3. Steam distilled chamomile is anti-allergenic (asthma, hay fever).
    4. Chamomile flowers are made into salves for use on hemorrhoids and wounds.

    5. Chamomile flower tea is used as a sedative (insomnia, nervous conditions).
    6. Chamomile tea is anti-inflammatory (rheumatism, arthritis).
    7. Chamomile is also antispasmodic (intestinal and menstrual cramps, mild laxative).
    8. Chamomile tea is used for fever, sore throats, cold and flu conditions, and allergies.
    9. Chamomile calms teething children and people with nervous conditions.
    10. Breast feeding mothers impart the calming chamomile influence to their babies.

    11. Chamomile wash or compress is used for skin inflammations and sunburn.
    12. Chamomile flowers added to cosmetics acts anti-allergenic. It softens the skin too.
    13. Chamomile is added to bath water to relax tired, aching muscles and burning feet.

    14. Dried chamomile gives herb pillows, potpourri and natural moth sachets a distinctive note.
    15. Dried chamomile flowers are used as insect repellant.
    16. Chamomile made into liquid plant tonic feeds and protects plants from disease.

    17. For centuries, mothers have used chamomile to calm crying children, ease earaches, reduce fevers, soothe stomach aches and indigestion, and relieve toothaches and teething pain.
    18. Chamomile essential oil is used in cooking as a flavoring agent.
    19. Chamomile essential oil is used in making perfume.

    20. Chew dried chamomile buds to alleviate the cravings associated with nicotine and alcohol addiction.
    21. Wet two tea bags and massage for a few moments, to release the oils. Then apply to relieve tired, inflamed eyes.
    22. Use a moist tea bag to aid skin rashes.
    23. Rinse your hair with (unsweetened) chamomile tea for a healthy sheen. It brightens blonde shades and is used as natural alternative to dangerous hair colorings.

    Therapeutic-Grade Chamomile Oil

    Chamomile Oil is steam distilled from the chamomile flowers.

    Application: Diffuse, add to food or water as a dietary supplement, or apply topically on location. Among the gentlest oils used in aromatherapy, the chamomile essential oil is suitable for use on children.

    Fragrant Influence: Dispels anger, stabilizes emotions, and helps release emotions linked to the past. It may also be used to soothe and clear the mind.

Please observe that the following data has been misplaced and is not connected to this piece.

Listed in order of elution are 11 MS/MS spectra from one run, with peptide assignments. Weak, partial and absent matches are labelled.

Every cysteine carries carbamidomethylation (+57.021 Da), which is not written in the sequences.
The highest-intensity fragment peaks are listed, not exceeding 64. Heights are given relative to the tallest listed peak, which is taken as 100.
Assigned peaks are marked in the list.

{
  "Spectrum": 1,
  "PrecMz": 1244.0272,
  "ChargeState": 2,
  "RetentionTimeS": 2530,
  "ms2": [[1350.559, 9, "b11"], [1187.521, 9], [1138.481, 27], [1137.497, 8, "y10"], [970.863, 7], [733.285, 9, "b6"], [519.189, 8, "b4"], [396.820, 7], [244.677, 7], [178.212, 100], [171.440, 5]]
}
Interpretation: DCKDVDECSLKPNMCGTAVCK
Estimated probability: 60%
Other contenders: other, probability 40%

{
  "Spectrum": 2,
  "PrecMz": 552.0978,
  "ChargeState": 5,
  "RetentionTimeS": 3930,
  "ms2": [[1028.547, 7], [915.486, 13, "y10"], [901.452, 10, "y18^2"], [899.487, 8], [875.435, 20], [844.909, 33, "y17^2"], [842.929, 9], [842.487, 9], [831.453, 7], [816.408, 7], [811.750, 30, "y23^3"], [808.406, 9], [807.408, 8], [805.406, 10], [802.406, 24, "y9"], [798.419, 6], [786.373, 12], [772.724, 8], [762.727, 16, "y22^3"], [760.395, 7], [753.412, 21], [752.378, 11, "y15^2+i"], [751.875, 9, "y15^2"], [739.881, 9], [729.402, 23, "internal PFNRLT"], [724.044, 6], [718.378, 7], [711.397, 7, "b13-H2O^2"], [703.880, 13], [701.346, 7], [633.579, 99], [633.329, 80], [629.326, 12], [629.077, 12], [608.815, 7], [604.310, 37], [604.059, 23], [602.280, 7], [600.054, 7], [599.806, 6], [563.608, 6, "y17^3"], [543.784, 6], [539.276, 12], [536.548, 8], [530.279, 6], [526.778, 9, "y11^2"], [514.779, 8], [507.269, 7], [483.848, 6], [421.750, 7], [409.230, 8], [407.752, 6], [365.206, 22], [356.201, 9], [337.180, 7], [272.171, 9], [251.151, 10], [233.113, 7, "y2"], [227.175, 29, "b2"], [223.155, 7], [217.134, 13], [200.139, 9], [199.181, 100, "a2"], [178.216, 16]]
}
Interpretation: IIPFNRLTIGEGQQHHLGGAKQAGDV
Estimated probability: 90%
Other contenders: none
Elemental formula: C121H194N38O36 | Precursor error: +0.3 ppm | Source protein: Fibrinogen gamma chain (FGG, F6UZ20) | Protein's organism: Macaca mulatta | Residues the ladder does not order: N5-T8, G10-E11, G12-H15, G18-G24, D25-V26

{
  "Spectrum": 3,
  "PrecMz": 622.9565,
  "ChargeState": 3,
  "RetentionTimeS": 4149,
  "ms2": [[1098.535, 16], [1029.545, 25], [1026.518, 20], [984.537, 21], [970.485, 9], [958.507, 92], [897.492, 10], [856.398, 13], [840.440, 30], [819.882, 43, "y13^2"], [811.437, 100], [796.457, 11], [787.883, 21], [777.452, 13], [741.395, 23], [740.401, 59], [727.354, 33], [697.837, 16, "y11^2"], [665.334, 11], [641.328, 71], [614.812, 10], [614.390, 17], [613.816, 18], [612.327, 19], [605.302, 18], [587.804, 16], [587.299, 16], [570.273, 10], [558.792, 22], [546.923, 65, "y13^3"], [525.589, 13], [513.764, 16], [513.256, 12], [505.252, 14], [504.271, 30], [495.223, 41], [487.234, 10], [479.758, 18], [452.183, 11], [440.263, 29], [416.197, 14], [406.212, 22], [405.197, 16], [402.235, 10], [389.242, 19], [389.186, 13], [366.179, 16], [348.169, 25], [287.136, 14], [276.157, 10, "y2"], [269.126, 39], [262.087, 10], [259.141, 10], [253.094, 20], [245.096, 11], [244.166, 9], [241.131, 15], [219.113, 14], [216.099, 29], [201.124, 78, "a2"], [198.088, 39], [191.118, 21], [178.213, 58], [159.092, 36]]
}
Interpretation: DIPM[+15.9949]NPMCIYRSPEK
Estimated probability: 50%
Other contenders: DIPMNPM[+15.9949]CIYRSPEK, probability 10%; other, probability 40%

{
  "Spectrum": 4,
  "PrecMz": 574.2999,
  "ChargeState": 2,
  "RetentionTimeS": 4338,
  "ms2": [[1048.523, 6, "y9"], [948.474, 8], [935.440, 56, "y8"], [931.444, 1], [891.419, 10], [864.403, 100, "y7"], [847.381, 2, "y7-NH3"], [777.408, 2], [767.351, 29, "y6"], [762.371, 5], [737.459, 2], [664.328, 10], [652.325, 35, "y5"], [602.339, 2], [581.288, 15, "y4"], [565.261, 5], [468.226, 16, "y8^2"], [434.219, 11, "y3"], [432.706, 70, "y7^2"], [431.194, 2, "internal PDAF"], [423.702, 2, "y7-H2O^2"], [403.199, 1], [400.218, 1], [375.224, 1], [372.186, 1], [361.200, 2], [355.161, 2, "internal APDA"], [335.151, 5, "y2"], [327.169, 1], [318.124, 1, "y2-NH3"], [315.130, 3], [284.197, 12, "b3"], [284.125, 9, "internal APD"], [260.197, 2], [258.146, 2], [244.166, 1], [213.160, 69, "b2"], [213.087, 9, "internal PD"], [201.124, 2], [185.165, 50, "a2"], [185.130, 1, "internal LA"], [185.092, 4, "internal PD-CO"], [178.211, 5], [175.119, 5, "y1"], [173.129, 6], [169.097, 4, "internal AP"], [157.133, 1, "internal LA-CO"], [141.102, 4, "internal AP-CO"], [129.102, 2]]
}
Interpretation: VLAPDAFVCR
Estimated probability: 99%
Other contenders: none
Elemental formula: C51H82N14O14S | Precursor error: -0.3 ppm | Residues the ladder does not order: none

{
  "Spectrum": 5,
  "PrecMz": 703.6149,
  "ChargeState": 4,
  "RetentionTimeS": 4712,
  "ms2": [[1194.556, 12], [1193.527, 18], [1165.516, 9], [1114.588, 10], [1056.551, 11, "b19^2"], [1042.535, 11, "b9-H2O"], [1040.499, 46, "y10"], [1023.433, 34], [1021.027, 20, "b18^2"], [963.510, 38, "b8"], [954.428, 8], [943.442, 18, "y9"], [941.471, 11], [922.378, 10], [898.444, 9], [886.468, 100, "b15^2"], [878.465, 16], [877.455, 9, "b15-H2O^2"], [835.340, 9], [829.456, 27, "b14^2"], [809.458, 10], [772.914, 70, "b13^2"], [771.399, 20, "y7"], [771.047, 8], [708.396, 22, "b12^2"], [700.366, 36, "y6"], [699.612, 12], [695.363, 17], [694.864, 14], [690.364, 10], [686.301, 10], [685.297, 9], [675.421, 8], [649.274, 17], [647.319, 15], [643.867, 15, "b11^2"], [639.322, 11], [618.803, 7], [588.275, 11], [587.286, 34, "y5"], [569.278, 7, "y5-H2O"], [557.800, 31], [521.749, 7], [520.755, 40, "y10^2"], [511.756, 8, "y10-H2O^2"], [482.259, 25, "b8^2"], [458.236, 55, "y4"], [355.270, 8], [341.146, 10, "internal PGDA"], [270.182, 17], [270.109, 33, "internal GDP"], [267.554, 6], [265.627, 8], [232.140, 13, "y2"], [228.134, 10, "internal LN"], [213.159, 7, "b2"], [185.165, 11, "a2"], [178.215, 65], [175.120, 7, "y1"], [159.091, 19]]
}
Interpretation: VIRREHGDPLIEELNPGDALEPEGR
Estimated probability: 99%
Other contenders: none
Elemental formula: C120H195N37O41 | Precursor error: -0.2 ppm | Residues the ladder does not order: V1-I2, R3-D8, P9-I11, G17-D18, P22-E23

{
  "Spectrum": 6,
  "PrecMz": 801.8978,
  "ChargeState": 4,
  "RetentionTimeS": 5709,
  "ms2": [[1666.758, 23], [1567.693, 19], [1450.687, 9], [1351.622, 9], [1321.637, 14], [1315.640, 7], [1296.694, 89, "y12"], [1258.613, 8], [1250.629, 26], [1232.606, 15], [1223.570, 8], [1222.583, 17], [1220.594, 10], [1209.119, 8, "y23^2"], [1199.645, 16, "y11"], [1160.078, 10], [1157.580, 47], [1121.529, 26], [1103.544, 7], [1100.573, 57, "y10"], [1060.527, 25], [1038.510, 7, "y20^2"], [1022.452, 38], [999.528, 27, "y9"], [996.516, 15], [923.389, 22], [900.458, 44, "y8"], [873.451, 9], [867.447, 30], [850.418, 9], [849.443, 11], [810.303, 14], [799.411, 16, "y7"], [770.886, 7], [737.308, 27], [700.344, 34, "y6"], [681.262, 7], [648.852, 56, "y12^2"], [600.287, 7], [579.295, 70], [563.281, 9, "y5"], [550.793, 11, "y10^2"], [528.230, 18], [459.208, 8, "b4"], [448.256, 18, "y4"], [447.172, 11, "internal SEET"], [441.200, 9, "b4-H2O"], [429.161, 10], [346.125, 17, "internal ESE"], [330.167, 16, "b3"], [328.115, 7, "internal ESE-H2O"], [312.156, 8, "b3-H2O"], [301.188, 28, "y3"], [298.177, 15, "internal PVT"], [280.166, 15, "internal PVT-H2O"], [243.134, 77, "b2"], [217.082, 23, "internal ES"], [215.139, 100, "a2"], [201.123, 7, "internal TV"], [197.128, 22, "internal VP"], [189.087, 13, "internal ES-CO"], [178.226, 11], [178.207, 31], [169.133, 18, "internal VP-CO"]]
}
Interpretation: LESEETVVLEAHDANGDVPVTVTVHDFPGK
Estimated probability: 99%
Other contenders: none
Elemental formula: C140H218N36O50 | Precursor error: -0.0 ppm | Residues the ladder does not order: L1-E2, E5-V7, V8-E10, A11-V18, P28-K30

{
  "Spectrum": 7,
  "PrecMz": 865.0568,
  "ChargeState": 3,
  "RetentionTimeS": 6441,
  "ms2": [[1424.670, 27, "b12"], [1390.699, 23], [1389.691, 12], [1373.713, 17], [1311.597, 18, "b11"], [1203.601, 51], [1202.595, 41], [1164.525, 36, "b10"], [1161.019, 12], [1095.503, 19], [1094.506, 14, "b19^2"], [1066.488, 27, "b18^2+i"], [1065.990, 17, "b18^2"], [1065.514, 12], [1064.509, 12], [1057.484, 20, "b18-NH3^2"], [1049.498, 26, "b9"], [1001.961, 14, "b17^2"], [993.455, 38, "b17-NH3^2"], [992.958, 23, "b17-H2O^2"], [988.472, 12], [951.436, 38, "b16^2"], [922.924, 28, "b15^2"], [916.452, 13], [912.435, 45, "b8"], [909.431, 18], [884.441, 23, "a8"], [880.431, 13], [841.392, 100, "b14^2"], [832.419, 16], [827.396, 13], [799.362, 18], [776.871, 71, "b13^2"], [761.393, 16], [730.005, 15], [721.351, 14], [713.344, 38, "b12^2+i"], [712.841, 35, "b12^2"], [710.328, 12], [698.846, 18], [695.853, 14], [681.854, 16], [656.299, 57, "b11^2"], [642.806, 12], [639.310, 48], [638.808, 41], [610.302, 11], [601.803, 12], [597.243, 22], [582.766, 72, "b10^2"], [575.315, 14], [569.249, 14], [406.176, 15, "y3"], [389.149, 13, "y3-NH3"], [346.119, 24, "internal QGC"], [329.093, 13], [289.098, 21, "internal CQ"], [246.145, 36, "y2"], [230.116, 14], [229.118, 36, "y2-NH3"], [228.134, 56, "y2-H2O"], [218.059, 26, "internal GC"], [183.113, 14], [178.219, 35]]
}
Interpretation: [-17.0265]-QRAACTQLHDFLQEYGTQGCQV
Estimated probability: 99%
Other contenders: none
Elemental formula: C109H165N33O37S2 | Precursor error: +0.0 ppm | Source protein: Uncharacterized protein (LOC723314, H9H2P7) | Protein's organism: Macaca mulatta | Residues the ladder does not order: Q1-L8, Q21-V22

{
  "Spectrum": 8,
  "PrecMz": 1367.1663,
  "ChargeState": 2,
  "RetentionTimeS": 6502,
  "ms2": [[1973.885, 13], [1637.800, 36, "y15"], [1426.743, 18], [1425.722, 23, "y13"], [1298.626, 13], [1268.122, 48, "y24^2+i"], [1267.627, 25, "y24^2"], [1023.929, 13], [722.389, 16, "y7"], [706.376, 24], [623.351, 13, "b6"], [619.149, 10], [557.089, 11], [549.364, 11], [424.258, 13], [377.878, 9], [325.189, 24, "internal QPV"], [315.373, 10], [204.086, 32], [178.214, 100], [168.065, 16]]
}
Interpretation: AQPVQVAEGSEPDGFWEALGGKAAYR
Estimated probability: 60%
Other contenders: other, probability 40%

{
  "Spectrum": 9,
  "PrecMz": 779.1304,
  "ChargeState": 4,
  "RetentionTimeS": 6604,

Folklore: It is said that the Egyptians dedicated Chamomile to their sun god and valued it over all other herbs for its healing qualities.

    Companion Oils to German Chamomile:
    Wintergreen/birch, fir, geranium, helichrysum, hyssop, lavender, lemongrass, marjoram, melaleuca, sandalwood, spearmint, spruce.

    Roman Chamomile

    Roman Chamomile (Chamaemelum nobile) acts calming on tension, is antispasmodic, anti-inflammatory, antiparasitic, and helps promote skin regeneration.

    Application: Diffuse, apply topically on bottom of feet, ankles, wrists or on location. Add to food or water as a dietary supplement. Among the gentlest oils used in aromatherapy, chamomile essential oil is suitable for use on children.

    Fragrant Influence: Because it is calming and relaxing, it can combat depression, insomnia, and stress. It minimizes anxiety, irritability, and nervousness. It may also dispel anger, stabilize the emotions, and help to release emotions that are linked to the past.

    Companion Oils to Roman Chamomile Oil:
    Clary sage, geranium, lavender, or rose.

    Chamomile Products

    German Chamomile is found in:
    EndoFlex, Prenolone, Prenolone+, Regenolone, Surrender.

    Roman Chamomile is found in:
    Awaken, Clarity, Forgiveness, Gentle Baby, Harmony, Joy, JuvaFlex, Legacy, M-Grain, Motivation, Surrender, Genesis Hand and Body Lotion, Lemon Sage Clairfying Hair & Scalp Wash, Sandalwood Toner, Satin Body Lotion, Wolfberry Eye Cream, Dragon Time Bath Gel, Chelex, K and B, Tender Tush Ointment, Rehemogen.

    Information contained on this site is not intended to diagnose, treat or prescribe. For medical conditions, contact your licensed health care professional.